Size and Scale of the Universe

Size and Scale of the Universe
Size and Scale of the Universe
# Street
Size and Scale of the Universe
Solar System
Local Group
(of galaxies)
Local Supercluster
(of galaxies)
Group 1
Group 2
Group 3
Group 4
Group 5
Group 6
Salt grain
Salt grain
Salt grain
Salt grain
Salt grain
Salt grain
Size and Scale of the Universe
Actual Size
Actual Size
(diameter in km)
(in light-years)
“X” larger than Earth
1.4 billionths
salt grain
(0.1 mm)
1.39 million
1.5 ten-millionths
gum ball
(1.09 cm)
Solar System
30 billion
2.34 million
football stadium
(234 meters)
378 trillion
30 billion
~ size of Moon
(3,480 km)
946 quadrillion
75 trillion
5.4 Suns
(7.5 million km)
Local Group
(of galaxies)
62 quintillion
6.5 million
4.8 quadrillion
orbit of Mars
1.2 sextillion
130 million
97 quadrillion
orbit of Neptune
860.9 sextillion
91 billion
68 quintillion
Oort Cloud-radius
(48,000 AU or
0.76 ly)
Scale Model
(~3 AU)
(~60 AU)
Size and Scale of the Universe
Image courtesy of The Cosmic Perspective by Bennett, Donahue, Schneider, & Voit; Addison Wesley, 2002
Size and Scale of the Universe
• Planet where we all
• Comprised primarily of
• Spherical in shape
• 12,700 km in diameter
• It would take 17 days
to circumnavigate the
globe driving a car at
100 km/hr (62 mph)
• At the speed of light, it
would take 0.13
seconds to go all the
way around Earth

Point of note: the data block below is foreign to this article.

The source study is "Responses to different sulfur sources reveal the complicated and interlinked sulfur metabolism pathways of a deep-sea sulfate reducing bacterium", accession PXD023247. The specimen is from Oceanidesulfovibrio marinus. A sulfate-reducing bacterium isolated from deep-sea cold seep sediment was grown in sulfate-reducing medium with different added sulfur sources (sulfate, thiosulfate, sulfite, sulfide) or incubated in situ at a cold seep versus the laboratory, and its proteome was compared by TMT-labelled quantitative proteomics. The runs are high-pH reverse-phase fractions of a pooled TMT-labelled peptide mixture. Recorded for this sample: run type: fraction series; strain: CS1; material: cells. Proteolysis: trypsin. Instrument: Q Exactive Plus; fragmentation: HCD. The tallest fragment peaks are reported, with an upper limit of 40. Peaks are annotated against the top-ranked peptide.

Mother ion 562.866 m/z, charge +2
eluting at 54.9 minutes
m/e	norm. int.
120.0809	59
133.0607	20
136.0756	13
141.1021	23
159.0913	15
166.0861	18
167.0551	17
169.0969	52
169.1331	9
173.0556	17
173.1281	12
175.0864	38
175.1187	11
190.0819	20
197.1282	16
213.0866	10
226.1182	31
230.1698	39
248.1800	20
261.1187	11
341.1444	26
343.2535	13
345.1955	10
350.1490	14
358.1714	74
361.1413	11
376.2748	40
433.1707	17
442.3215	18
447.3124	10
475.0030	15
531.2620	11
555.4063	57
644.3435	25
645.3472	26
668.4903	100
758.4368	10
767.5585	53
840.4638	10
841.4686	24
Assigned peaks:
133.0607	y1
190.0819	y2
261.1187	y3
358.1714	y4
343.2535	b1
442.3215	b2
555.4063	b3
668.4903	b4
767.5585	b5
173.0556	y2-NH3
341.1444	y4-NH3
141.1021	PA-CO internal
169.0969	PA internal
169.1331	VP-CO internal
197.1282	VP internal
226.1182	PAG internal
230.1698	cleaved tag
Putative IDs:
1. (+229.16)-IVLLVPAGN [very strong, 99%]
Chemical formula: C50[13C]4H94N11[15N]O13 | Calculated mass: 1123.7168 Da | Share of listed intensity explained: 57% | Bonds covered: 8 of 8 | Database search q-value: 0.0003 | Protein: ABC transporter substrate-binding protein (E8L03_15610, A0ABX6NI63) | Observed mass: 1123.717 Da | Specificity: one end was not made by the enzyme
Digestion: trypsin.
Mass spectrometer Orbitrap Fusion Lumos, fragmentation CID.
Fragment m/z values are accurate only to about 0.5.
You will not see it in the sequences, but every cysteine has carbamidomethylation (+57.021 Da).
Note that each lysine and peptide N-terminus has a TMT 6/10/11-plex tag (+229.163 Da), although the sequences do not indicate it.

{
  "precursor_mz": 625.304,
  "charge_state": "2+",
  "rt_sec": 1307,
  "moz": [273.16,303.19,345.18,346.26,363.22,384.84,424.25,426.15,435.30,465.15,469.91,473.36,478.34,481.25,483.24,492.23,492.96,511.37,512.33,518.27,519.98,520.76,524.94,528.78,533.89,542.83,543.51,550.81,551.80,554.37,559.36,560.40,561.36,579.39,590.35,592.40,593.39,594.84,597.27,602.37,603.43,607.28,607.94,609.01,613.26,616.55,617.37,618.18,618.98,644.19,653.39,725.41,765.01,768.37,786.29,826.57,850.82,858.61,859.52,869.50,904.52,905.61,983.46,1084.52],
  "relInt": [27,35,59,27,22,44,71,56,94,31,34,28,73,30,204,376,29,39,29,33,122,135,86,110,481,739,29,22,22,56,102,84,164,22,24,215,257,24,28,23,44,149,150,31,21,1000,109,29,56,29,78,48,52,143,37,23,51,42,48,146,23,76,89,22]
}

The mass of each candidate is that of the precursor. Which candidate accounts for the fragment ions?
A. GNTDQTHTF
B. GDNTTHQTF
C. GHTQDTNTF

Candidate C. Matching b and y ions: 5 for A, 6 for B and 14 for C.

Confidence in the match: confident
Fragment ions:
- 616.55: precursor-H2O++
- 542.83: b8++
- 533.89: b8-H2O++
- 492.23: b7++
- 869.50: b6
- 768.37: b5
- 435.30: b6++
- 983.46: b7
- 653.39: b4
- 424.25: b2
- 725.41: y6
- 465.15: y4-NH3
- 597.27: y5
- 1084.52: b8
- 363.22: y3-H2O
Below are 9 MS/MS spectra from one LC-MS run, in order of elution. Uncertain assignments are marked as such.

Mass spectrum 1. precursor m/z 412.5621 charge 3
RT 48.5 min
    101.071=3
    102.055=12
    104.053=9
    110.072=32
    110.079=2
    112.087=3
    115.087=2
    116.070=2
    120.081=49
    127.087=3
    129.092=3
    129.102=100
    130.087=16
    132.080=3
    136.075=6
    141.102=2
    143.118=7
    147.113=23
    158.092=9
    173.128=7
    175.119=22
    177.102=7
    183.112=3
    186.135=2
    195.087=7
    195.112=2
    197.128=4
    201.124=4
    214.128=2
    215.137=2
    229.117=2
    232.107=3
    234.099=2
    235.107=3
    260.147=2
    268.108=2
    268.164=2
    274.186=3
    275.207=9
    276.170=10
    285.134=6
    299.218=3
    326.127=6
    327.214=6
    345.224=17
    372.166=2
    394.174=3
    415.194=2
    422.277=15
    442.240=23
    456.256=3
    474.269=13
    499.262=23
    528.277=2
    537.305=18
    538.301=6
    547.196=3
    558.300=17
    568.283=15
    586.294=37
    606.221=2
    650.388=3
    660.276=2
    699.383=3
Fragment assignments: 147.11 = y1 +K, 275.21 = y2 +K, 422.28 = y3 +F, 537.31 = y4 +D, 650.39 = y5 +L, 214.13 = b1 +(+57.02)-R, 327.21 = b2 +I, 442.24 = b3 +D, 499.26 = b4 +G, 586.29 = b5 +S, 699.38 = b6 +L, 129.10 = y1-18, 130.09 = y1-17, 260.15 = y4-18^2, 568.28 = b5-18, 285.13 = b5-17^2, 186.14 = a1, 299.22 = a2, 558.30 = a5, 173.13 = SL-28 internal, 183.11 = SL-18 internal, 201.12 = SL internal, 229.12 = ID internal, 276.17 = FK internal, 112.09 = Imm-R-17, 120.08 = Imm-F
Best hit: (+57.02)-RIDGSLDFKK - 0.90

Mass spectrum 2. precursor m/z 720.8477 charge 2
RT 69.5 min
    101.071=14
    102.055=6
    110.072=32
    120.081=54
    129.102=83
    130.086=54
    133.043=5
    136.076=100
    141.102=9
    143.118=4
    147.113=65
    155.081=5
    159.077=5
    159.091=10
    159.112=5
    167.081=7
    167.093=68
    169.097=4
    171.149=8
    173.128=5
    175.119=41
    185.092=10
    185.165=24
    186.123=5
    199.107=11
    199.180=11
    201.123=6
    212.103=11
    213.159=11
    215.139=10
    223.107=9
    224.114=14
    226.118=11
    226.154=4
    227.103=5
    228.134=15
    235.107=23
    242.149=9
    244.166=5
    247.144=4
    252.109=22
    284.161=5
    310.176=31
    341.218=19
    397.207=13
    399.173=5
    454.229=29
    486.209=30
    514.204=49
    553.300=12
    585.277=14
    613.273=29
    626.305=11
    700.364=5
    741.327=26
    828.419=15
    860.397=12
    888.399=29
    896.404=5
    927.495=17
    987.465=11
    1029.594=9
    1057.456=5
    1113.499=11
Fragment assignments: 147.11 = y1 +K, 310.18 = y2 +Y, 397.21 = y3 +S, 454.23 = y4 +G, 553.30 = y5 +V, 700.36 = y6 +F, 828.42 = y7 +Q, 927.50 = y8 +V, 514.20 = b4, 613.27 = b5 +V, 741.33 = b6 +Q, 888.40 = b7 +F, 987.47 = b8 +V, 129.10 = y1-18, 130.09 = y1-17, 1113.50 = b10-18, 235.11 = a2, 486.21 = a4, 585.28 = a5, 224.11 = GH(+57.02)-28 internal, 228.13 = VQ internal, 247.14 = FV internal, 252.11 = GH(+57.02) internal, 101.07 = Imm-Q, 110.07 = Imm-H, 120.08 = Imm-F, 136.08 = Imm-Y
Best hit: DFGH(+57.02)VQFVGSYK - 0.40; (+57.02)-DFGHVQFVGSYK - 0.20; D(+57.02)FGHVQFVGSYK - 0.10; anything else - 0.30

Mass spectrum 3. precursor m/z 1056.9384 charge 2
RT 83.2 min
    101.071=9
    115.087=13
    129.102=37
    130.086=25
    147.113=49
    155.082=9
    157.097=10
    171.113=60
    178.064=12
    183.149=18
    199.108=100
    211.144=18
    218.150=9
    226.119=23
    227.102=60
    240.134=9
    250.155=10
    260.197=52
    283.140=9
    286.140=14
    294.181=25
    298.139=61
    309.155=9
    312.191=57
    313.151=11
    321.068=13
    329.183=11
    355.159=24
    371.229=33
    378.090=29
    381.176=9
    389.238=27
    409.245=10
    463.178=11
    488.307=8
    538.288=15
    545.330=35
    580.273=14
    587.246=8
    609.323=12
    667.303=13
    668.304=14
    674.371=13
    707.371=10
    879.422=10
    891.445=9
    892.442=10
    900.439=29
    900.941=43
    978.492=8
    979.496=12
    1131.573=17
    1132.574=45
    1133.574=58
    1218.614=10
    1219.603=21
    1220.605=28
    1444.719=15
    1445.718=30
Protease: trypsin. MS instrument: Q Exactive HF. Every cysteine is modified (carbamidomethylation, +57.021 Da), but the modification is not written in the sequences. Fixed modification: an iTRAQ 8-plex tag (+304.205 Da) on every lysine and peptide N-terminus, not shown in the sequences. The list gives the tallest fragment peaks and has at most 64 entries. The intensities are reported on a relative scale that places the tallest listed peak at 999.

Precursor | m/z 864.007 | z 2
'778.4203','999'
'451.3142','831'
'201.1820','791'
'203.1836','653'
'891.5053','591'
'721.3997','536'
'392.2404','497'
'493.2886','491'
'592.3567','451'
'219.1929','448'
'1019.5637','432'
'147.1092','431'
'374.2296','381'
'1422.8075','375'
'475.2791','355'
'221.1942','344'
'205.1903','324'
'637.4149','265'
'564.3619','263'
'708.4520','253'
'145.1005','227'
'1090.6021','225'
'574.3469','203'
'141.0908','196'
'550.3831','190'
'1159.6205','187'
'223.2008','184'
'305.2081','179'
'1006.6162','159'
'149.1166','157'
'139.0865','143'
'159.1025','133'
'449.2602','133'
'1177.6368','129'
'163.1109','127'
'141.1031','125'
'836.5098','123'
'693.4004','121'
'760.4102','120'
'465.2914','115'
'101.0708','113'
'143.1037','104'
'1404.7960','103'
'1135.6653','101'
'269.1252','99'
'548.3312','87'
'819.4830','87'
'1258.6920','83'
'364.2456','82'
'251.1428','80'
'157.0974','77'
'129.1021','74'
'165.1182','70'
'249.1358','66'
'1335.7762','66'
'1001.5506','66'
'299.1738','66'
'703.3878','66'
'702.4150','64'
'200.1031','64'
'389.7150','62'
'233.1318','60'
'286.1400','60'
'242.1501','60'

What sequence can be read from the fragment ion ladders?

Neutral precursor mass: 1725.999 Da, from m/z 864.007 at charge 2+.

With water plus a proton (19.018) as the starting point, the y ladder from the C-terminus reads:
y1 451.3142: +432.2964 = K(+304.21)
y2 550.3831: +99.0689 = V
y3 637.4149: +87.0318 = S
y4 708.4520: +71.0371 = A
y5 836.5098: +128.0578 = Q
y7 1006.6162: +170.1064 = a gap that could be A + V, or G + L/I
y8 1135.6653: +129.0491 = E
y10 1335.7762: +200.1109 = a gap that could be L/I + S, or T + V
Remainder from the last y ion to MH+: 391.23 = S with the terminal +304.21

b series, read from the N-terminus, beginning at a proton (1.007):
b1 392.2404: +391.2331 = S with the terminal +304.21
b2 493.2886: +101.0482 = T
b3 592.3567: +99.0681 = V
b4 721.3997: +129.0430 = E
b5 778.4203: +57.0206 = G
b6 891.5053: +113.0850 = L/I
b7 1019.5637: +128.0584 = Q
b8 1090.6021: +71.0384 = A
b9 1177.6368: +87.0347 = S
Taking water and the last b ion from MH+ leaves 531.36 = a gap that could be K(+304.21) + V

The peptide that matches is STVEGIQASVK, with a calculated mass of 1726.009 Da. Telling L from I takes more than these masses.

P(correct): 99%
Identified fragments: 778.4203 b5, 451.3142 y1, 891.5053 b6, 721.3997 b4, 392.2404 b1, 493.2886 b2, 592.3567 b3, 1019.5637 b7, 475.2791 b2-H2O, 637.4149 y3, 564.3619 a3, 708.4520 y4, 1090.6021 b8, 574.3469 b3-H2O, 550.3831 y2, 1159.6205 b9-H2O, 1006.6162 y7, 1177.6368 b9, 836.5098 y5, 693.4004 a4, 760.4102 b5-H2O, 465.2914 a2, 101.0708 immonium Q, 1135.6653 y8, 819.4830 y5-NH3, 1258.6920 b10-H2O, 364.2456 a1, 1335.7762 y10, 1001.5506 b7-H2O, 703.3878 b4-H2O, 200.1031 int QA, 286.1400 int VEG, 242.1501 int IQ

Image Credit: NASA/JPL/GSFC
Size and Scale of the Universe
• The star that Earth
• Composed primarily
of hydrogen and
helium gas
• Uses nuclear fusion
in its core to
generate heat and
light to allow itself to
resist the crushing
weight of its own
• Spherical in shape
• 1.39 Million km in
Image Credit: SOHO/NASA/ESA
Size and Scale of the Universe
• The Sun’s diameter is
109 times greater than
that of Earth
• Over 1 million Earths
would fit inside the
Sun’s volume
• The average distance
between the Earth and
the Sun is called an
Astronomical Unit (AU)
- it is about150 million
• It would take 11,780
Earths lined up side to
side to bridge the gap
between Earth and
Sun (or 107 Suns)
Image Credit: SOHO/NASA/ESA
Size and Scale of the Universe
Image credit: NASA/JPL-Caltech/R. Hurt
Image credit: NASA
• 8 planets, several dwarf planets,
thousands of asteroids, and trillions
of comets and meteoroids
• Mostly distributed in a flat disk
• Pluto orbits ~40 AU from Sun
• The Sun blows a constant wind of
charged gas into interstellar space,
called the Solar Wind
Image credit: NASA
• The boundary between the Solar